Ball Cutting Jig for a Nova Galaxi Lathe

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Project by Bob A in NJ posted 07-04-2019 01:50 AM 654 views 2 times favorited 12 comments Add to Favorites Watch

Having fun the last 2 days making a ball/sphere cutting jig. Turners use these as making a “perfectly round ball”, with regular gouges, is no easy task. After researching designs of jigs on Youtube, I found none of them inserted directly into the tool rest.

They all had to be attached directly to the ways one way or another. It’s very important for the bottom of the jig be able to be directly under the ball.

Luckily my lathe tool rest fits directly under the proposed ball if I turned the tool rest towards the back. I still have a bit of tweaking to do but this is going to work well.

A bowl full of various sized and colored wood spheres in a homemade bowl is a terrific centerpiece.

This jig is made of brass and aluminum.

Bob A in NJ July 3, 2019

-- Bob A in NJ

12 comments so far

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Bob A in NJ

1251 posts in 4447 days

#1 posted 07-04-2019 01:52 AM For the Video on Youtube!

-- Bob A in NJ

View Karson's profile


35194 posts in 4848 days

#2 posted 07-04-2019 02:13 AM

Very good Bob.

-- I've been blessed with a father who liked to tinker in wood, and a wife who lets me tinker in wood. Appomattox Virginia [email protected]

View lew's profile


12821 posts in 4203 days

#3 posted 07-04-2019 02:39 AM

That’s really neat.

I thought about building something like that but don’t have any metal working skills or tools. I used David Reed Smith’s idea of a shadow jig-

Here’s how he made his-

-- Lew- Time traveler. Purveyor of the Universe's finest custom rolling pins.

View jeffswildwood's profile


3974 posts in 2425 days

#4 posted 07-04-2019 11:23 AM

This is amazing! I do some lathe work but have never considered a ball, just out of my skill level. This would do the trick!

-- We all make mistakes, the trick is to fix it in a way that says "I meant to do that".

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matt garcia

1910 posts in 4120 days

#5 posted 07-04-2019 11:43 AM

Amazing!! When you consider how hard it would be to hand turn a perfect sphere. I like both ideas!! You guys are smart!!

-- Matt Garcia Wannabe Period Furniture Maker, Houston TX

View Underdog's profile


1375 posts in 2483 days

#6 posted 07-04-2019 01:42 PM

That’s cool. I really like your idea of putting it on the tool rest banjo.

I do wonder about the tremendous amount of tearout you’re getting, though. How do you get rid of it? Or are you (like me) disguising any defects with a burning tool? (Heavy branding patterns cover a multitude of sins! HEH!)
With this jig and with a spindle duplicating jig, I wonder if the tool angles be adjusted to minimize tearout?

Even though it’s more difficult, a gouge makes a much cleaner cut on these projects. It’s just that you have to place it between a couple of jam chucks and move it around enough to get a (mostly) spherical shape. My first ones came out a bit oblong…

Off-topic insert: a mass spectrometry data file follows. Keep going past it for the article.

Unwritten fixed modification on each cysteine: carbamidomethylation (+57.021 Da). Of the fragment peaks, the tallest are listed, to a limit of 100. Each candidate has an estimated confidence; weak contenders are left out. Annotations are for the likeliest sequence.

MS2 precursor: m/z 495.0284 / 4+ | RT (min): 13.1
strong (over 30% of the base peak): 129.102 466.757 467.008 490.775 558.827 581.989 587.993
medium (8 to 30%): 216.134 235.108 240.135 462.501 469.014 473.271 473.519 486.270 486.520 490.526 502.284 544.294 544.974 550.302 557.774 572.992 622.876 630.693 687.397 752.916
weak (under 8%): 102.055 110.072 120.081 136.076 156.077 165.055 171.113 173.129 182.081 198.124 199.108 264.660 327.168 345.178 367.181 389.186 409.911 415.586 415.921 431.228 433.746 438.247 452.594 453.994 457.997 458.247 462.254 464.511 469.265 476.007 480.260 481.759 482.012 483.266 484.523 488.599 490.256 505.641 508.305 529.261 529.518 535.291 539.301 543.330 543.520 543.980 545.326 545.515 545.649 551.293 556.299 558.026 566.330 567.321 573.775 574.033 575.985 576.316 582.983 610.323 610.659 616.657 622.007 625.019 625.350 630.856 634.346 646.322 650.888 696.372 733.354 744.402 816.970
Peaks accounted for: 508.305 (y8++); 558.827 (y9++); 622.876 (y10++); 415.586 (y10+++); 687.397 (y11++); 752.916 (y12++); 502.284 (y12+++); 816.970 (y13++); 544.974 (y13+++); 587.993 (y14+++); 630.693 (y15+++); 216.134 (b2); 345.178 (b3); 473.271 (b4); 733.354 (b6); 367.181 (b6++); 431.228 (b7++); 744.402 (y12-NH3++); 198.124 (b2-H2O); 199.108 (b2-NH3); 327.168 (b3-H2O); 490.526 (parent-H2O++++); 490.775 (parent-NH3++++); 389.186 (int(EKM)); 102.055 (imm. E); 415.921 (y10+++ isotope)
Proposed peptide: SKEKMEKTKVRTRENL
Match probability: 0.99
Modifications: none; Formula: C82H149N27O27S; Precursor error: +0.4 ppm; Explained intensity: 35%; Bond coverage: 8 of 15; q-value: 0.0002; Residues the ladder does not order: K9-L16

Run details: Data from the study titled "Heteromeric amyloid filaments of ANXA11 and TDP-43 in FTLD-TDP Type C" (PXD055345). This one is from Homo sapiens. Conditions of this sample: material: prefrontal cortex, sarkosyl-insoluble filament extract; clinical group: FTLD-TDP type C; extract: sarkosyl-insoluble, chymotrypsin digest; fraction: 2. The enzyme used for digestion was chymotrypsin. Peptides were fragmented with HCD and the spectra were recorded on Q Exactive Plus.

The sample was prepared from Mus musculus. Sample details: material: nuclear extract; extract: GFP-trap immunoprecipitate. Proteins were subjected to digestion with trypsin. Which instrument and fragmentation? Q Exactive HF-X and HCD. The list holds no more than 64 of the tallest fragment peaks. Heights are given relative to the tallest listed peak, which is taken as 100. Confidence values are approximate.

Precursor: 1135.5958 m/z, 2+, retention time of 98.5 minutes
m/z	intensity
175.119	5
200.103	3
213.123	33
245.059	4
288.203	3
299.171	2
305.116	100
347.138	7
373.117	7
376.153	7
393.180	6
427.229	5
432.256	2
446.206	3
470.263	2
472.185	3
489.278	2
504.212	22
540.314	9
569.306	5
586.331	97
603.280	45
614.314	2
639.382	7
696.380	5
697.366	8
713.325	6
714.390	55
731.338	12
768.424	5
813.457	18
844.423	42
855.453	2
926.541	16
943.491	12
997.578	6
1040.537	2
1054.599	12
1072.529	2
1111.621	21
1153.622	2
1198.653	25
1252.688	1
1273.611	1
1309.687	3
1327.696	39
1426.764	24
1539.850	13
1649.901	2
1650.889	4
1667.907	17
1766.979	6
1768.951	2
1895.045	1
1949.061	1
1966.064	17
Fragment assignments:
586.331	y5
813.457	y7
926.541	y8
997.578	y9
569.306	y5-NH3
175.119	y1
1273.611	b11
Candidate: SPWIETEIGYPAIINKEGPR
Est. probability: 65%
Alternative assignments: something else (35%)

The upside of this jig is that it’s much quicker and easier than using a gouge…. If you can tell me how to solve the tearout problem, I’m really interested to know about it.

Neat jig. Thanks for sharing!

-- Jim, Georgia, USA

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6363 posts in 2713 days

#7 posted 07-04-2019 04:34 PM

That is one outstanding idea. Well done there!

View ralbuck's profile


6094 posts in 2714 days

#8 posted 07-04-2019 08:02 PM

A well designed unit!

I bet there are going to be more innovations made form your excellent idea.

-- Wood rescue is good for the environment and me! just rjR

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Jim Jakosh

22995 posts in 3553 days

#9 posted 07-05-2019 01:04 PM

Nice jig, Bob, do you mount the ball on cup centers to finish the ends not reached by your cutter/
I have that same lathe and i love it except for the switches and the indexing method.
You must also have a metal shop. I do ,too, and it sure helps to make your own tools like this.

I made a sphere jig and copied some of Carter’s ideas and even stopped their video of the Perfect Sphere Jig to measure the angle of the cutter which is 13 degrees.

I have been watching the videos for a sphere jig for my metal lathe and wondering if I really needed it!!

Cheers,, Jim

-- Jim Jakosh.....Practical Wood Products...........Learn something new every day!! Variety is the Spice of Life!!

View Lazyman's profile


3661 posts in 1835 days

#10 posted 07-06-2019 05:47 PM

Nice, What is the biggest sphere you think you can make with your jig? I’ve been turning a bunch of spheres by eye and they are never quite perfectly round but for decorative pieces they look close enough. Largest ones I have made so far are about 6-7 inches in diameter.

Thanks Lew for the David Reed Smith link. I should have known that he had a great idea for making it easier to get them round.

-- Nathan, TX -- Hire the lazy man. He may not do as much work but that's because he will find a better way.

View becikeja's profile


1004 posts in 3261 days

#11 posted 07-09-2019 10:55 AM

Really nice jig. Never thought about this before.

-- Don't outsmart your common sense

View Bluepine38's profile


3386 posts in 3533 days

#12 posted 07-12-2019 07:15 PM

I have made a jig using David Springett pattern from his books “Woodturning Wizardry” and “Woodturning
full Circle” the books really made me stretch my mind and exceeded my ability. Your approach is definitely
different and might be adapted to other lathes, but I do not think I can adapt it to my 1950s era Delta
lathe. It will give me new challenge and it I can do it, I will blog it. Thank you for sharing and keeping
us thinking.

-- As ever, Gus-the 80 yr young apprentice carpenter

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